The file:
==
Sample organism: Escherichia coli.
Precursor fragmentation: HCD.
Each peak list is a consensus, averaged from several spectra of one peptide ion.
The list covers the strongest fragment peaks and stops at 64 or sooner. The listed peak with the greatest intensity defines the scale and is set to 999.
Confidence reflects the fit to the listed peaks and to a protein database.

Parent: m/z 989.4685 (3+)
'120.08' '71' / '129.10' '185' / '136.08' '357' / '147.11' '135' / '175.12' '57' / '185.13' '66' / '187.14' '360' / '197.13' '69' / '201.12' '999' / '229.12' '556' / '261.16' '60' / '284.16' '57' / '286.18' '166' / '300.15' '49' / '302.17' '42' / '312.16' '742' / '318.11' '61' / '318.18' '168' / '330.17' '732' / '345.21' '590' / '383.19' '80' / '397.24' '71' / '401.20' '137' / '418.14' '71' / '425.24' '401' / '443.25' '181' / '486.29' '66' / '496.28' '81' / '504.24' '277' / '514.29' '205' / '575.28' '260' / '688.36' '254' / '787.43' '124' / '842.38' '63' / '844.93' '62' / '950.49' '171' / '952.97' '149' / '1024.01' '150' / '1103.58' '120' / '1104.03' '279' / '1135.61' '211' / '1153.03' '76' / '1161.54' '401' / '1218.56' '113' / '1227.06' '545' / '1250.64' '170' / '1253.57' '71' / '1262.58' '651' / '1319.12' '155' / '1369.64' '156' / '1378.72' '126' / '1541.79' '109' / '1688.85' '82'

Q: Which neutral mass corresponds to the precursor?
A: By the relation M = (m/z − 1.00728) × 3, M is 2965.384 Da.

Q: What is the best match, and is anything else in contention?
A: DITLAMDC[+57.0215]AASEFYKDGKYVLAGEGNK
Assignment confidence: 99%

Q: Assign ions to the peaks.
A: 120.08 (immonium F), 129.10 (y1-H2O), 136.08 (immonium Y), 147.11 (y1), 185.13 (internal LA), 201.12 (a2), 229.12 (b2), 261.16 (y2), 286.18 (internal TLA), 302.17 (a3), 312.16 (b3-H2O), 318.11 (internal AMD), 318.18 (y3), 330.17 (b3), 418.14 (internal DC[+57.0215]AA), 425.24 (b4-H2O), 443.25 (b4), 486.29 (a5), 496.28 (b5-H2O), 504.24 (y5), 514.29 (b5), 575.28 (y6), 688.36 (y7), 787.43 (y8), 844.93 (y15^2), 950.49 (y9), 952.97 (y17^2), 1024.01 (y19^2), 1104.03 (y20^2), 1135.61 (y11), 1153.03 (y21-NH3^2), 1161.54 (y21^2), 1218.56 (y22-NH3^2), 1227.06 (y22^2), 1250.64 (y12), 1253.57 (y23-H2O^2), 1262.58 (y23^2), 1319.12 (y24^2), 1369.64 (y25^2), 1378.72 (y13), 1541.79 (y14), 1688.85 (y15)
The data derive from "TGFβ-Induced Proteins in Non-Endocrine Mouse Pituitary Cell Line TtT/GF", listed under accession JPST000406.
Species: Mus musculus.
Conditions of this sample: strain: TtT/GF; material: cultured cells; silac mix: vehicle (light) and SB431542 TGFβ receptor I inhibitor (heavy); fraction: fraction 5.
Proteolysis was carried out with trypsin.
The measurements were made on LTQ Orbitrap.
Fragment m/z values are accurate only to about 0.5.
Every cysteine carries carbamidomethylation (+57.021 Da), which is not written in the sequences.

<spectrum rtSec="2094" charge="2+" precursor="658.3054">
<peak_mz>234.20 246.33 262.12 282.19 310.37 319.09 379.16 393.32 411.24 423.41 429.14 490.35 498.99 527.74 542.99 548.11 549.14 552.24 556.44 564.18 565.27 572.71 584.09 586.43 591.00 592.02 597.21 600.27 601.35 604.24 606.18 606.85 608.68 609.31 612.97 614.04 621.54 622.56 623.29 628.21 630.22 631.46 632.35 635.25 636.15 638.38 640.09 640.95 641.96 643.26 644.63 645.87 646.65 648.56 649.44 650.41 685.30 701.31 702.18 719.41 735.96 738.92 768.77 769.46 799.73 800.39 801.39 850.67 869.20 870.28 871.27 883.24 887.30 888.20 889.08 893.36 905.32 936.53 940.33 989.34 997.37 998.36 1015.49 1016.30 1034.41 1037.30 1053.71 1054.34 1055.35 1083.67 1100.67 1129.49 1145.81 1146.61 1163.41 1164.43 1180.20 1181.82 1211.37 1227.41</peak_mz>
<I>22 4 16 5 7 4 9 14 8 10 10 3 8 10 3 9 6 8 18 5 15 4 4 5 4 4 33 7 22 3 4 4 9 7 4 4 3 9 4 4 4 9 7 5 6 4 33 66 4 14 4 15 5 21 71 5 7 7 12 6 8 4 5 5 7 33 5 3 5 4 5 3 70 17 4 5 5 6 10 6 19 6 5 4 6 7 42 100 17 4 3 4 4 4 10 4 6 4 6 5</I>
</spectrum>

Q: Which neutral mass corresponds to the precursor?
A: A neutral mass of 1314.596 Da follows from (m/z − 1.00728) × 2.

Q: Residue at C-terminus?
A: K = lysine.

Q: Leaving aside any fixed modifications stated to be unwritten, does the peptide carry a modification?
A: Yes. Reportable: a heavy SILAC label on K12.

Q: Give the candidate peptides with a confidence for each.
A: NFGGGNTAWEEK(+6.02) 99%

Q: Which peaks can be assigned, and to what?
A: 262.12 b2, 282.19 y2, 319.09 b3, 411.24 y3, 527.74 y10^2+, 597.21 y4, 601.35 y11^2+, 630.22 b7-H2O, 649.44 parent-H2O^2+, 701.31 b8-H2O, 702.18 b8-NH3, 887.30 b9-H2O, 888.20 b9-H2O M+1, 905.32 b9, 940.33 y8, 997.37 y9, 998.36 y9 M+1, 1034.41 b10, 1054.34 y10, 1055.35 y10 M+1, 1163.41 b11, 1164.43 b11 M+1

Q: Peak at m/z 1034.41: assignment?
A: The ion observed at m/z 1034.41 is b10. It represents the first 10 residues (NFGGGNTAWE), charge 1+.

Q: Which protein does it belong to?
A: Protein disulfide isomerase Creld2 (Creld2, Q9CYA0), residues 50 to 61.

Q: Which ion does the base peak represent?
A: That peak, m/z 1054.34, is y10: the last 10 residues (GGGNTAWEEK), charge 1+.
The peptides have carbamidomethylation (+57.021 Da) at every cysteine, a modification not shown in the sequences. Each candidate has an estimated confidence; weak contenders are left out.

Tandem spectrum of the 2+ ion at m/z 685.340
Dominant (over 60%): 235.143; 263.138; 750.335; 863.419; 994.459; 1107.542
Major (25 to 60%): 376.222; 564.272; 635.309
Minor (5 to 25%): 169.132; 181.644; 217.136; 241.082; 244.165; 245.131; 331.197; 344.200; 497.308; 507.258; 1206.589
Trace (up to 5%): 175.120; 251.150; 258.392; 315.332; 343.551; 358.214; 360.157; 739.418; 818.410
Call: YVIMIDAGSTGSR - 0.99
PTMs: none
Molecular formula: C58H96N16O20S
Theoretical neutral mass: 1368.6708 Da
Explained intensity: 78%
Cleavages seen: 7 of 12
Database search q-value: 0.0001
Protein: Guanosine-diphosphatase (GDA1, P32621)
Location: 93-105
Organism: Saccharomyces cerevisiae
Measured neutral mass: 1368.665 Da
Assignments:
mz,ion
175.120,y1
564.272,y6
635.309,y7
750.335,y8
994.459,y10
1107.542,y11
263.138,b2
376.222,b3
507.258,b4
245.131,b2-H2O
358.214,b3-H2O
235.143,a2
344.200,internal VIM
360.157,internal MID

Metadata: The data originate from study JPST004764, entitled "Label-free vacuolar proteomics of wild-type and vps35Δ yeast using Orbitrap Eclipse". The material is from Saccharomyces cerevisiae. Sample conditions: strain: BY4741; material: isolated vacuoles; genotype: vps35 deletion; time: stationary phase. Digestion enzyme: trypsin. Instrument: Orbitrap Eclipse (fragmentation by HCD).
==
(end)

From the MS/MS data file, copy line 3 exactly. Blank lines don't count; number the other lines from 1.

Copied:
Each peak list is a consensus, averaged from several spectra of one peptide ion.